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Water dissociation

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Which methods are best in water molecules dissociation to obtain OH- and H+ ? Lasers, microwaves, electric current?

Which methods are most energy efficient to obtain as much as possible ions at a time?

Which frequency have to be used?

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Be careful what you wish for, lest it comes true.

 

H+ is only a bookkeeping quantity in relation to water.

 

Look here

 

https://en.wikipedia.org/wiki/Hydronium

 

(also calleed hydroxonium

 

and here

 

https://en.wikipedia.org/wiki/Hydrogen_ion

 

Safety note

Passage of electric current will only get you hydrogen and oxygen gas and a large bang if you are not careful.

 

Specify your needs more thoroughly.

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Last time I checked, pulling molecules apart was usually thought of as chemistry.

 

I'm also fairly sure that an arc in lowish pressure water vapour will produce H+ and OH-

 

(Among a stack of other things)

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Is there any substance in which water can dissolve?

Yes, lots of things.

The best known is probably alcohol, but also glycerine or sulphuric acid.

 

Even things like gasoline will dissolve a little water.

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Yes, lots of things.

The best known is probably alcohol, but also glycerine or sulphuric acid.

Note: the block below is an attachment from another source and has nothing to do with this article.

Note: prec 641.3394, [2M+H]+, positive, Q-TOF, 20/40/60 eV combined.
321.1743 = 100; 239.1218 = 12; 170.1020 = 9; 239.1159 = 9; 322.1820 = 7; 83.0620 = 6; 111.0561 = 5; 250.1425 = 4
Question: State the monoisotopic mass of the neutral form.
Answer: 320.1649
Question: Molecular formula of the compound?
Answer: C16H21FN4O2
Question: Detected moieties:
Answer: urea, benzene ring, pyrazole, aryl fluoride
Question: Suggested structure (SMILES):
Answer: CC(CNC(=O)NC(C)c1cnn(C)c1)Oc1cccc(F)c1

Even things like gasoline will dissolve a little water.

 

Are you sure that if we mix water and ethanol together, ethanol and not water would be a solvent?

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It depends on the concentration. I guess the one with the highest concentration would be the solvent, but it is only semantics.

Edited by Bender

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Is there any solid-state substance which can work as an efficient water solvent?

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On a cold day dimethylsulphoxide and acetic acid are solids but if you add water they become liquids.
Which material dissolved which?


 

Are you sure that if we mix water and ethanol together, ethanol and not water would be a solvent?

If you do this at -10 C it's pretty clear that the liquid alcohol acts as a solvent for the solid ice.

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On a cold day dimethylsulphoxide and acetic acid are solids but if you add water they become liquids.

Which material dissolved which?

If you do this at -10 C it's pretty clear that the liquid alcohol acts as a solvent for the solid ice.

 

No. I need some substance which stays solid in wide temperature range and remains solid on contact with water. Only water suppose to dissociate on contact with that substance.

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That's not a realistic goal.

Water is fairly stable and doesn't dissociate.

There are things (like sodium) that react with it.

What are you trying to do?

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No. I need some substance which stays solid in wide temperature range and remains solid on contact with water. Only water suppose to dissociate on contact with that substance.

 

Dissociating water requires an energy source.

 

A block of tungsten heated to say 3,000K, will cause water molecules at and around its surface to dissociate until the system comes to thermal equilibrium and rates of dissociation/recombination equalise.

 

The choice of tungsten is purely to meet your requirement for the agent to be a solid at temperatures where the degree of water dissociation is significant.

 

EDIT: Okay reread the OP. Looking for ionic dissociation rather than H2 and O2. Hence off-topic (I think).

Edited by sethoflagos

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